Vol.VII No.IV Pg.7
June 1970

Queries And Answers

Robert F. Turner

Bro. Turner:

We have had numerous discussions about the use of the church building for weddings, and most of us think this should not be done because weddings are a social function. Now, some say there should be no visiting among members, and no talking about anything but the worship, when we are at the church building. Will you comment on this? MIF


It figures! Visiting in the church building is a social function, so I suppose this had to come.

First, we should (and I think most disciples do) understand that the building is NOT sacred — NOT comparable to the Jewish tabernacle or the temple which Jesus cleansed. Its only authority for existence is that it is (or seems to be) expedient to provide a place for the assembling of saints (Heb. 10:25; Acts 20: 7-8; 1 Cor. 11:18-22) On this basis the church building is a tool, purchased with funds set aside to do the Lords work, and as such is held in trust, to be used for its intended purpose.

The building belongs to the declared purpose and intent (cy pres) of the people who purchased it. although personal identity of the donors has been lost in collective action. The building does not belong to God in any special sense, except as its purchasers put it to use in the service of God. There is, of course, a matter of trust — the moral obligation of subsequent users, to respect the purpose for which the building was constructed. There are incidental uses to which a tool may be put, which would not violate the original purpose nor be an infringement upon its intended use. For example, a company car, intended for business only, may serve a dual purpose if the salesman gives a friend a lift as he goes to work. I see a difference in this and in wear, and expenses, placed upon the company car so that the salesman may take a long rough fishing trip. Obviously. some human judgement is involved.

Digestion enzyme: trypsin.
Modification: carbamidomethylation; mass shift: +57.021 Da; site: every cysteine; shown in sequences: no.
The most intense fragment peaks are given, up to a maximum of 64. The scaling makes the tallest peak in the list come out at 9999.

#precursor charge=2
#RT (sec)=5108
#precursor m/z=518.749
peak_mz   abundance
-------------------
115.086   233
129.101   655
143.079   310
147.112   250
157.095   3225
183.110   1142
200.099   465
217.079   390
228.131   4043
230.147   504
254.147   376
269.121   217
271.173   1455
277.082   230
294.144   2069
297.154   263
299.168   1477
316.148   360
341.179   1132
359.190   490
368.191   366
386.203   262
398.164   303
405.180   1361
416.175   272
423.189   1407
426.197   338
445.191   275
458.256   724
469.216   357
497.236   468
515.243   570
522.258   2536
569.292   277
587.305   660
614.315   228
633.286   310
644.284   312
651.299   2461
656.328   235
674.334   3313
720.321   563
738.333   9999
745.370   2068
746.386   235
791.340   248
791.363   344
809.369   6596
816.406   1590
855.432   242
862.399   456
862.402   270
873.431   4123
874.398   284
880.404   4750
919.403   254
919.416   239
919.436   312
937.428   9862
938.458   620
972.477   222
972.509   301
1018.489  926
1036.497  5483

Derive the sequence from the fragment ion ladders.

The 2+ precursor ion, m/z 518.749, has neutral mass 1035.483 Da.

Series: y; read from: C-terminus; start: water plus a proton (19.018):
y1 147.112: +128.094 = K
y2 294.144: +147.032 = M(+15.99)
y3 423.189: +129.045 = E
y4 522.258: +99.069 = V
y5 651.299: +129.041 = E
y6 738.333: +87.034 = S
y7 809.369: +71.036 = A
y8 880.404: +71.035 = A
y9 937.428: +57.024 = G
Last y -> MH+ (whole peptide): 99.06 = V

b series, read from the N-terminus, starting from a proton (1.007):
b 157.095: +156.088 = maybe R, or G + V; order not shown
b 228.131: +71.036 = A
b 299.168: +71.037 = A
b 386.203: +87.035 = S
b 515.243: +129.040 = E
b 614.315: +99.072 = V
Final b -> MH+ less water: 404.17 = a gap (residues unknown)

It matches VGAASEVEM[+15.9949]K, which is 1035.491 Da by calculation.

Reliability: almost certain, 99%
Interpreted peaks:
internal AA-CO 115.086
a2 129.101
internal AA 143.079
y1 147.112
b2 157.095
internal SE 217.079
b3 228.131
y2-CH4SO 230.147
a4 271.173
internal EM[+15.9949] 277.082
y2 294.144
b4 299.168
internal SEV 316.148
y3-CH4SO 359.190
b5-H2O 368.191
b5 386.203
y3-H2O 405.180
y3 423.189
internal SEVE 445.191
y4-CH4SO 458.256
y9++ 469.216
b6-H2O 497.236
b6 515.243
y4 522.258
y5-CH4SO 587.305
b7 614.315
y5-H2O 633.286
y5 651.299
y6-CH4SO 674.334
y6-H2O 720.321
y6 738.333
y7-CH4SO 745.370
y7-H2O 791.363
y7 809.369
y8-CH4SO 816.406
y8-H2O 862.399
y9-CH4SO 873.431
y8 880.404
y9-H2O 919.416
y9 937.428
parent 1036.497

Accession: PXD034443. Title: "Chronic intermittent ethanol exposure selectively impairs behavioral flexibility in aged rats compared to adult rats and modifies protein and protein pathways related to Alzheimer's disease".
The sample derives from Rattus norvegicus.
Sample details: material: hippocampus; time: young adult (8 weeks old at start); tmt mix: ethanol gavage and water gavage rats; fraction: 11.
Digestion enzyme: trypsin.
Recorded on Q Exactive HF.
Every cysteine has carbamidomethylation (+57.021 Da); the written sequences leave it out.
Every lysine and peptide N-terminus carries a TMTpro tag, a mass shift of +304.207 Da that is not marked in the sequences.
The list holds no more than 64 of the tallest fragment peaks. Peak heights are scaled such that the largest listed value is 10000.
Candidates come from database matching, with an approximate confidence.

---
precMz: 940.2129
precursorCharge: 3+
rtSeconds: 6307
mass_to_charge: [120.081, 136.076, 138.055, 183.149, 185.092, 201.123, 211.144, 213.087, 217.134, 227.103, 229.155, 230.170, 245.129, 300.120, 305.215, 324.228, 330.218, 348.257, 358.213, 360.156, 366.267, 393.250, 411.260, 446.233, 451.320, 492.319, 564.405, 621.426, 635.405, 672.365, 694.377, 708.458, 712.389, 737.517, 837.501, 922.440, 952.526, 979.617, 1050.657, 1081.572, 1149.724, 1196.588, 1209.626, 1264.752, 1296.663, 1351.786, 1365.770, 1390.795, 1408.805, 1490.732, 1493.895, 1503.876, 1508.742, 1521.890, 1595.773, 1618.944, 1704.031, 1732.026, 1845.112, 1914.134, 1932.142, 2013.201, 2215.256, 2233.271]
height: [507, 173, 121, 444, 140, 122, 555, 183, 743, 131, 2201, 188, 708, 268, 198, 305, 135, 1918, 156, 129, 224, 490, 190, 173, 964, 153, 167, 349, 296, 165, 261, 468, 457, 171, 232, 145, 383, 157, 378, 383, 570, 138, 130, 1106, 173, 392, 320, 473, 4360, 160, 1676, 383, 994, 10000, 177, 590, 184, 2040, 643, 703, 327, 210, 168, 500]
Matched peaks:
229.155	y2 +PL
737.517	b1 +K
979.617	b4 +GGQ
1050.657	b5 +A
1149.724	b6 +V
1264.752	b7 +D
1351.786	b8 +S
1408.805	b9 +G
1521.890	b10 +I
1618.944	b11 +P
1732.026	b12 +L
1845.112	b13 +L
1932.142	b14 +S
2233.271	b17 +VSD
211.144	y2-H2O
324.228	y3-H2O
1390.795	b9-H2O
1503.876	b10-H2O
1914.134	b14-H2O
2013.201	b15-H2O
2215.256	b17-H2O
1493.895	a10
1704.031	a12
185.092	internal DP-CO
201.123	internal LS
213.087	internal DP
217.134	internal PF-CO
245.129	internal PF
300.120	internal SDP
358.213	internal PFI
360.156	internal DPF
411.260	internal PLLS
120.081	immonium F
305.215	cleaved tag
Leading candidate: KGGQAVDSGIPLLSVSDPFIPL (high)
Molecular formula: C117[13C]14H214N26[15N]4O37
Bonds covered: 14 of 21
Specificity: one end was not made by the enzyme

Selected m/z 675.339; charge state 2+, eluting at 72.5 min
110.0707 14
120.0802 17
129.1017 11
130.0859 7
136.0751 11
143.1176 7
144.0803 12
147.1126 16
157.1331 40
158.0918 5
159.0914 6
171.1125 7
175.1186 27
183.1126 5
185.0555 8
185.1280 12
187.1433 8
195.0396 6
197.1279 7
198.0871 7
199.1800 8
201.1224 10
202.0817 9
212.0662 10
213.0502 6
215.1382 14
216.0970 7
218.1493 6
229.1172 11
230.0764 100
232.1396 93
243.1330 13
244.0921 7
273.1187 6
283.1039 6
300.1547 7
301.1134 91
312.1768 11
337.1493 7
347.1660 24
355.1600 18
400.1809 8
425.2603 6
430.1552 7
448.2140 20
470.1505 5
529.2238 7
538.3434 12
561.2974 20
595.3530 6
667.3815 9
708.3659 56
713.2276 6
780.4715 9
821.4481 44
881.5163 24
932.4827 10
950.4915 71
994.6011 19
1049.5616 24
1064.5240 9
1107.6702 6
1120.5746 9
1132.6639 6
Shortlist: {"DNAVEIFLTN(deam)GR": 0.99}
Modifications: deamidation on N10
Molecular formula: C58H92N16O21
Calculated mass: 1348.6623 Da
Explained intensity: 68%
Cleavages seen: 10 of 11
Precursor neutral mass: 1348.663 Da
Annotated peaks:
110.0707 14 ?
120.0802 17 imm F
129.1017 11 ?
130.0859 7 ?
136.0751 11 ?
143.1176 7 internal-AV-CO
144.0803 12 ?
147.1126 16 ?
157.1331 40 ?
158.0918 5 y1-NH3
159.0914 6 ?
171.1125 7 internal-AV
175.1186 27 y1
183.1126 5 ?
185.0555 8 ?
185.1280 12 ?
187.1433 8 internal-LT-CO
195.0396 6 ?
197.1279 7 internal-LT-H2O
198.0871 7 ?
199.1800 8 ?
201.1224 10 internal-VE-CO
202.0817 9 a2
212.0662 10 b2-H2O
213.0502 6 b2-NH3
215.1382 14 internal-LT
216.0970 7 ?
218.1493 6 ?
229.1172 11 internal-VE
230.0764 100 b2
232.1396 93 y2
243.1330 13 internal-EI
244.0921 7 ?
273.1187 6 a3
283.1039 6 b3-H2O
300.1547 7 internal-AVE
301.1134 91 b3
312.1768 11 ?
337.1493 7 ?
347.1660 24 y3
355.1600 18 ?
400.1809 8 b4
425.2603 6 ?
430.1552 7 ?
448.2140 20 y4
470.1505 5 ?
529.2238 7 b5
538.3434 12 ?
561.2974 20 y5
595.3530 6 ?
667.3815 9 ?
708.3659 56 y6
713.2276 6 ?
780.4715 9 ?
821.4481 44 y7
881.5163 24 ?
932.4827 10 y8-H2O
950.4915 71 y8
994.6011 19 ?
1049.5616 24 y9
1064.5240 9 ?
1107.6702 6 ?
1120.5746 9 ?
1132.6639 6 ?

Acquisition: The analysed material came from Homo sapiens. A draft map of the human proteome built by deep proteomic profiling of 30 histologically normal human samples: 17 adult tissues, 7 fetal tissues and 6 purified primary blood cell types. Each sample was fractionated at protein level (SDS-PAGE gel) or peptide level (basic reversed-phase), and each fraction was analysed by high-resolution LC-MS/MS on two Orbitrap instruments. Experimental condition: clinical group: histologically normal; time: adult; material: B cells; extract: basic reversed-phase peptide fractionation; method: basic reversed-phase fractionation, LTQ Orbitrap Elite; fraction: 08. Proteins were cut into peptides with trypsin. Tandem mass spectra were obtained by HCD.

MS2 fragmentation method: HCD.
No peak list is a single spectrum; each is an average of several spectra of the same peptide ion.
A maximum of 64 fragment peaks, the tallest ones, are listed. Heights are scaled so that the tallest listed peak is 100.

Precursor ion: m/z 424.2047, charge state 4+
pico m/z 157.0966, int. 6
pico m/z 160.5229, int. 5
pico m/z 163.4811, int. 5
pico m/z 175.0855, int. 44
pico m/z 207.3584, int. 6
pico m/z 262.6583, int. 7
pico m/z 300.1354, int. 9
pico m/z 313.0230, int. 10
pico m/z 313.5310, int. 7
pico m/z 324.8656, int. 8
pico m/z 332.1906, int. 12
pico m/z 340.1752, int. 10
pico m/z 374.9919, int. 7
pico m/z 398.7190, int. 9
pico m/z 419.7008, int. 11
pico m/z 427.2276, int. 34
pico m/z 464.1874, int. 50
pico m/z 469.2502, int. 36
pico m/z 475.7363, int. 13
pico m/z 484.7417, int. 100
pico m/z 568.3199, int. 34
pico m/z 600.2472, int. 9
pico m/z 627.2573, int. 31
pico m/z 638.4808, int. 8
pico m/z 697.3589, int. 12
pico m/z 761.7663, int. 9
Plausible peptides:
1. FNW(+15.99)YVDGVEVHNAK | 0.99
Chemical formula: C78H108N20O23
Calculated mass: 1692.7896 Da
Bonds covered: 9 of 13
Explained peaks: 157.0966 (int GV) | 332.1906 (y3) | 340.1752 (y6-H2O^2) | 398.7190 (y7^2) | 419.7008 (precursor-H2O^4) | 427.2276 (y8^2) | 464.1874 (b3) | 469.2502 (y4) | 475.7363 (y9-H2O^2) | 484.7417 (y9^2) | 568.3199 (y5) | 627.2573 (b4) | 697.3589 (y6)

There are incidental uses, in my judgement, to which the church building may be put — including weddings. funerals, and visiting, — which impose no additional expense upon the church, nor constitute any violation of trust as regards the intended purpose of the facilities. It is easy to see, however, that these same activities could be pressed to the extent that they hindered or even obstructed the originally intended purpose for which the building was obtained. (The company car was not intended as a commuter bus; and if it is marked with the company name or insigne so as to be easily identified, perverse use might cast improper reflections upon the company.)

Right or wrong, a regular place of meeting for the saints, so designated or understood by the public, places an obligation upon us to see that its uses are in keeping with its purpose, or of such an incidental nature as to pose no threat to Bible teaching by word and example.

The church has no authority to build a wedding chapel or social hall.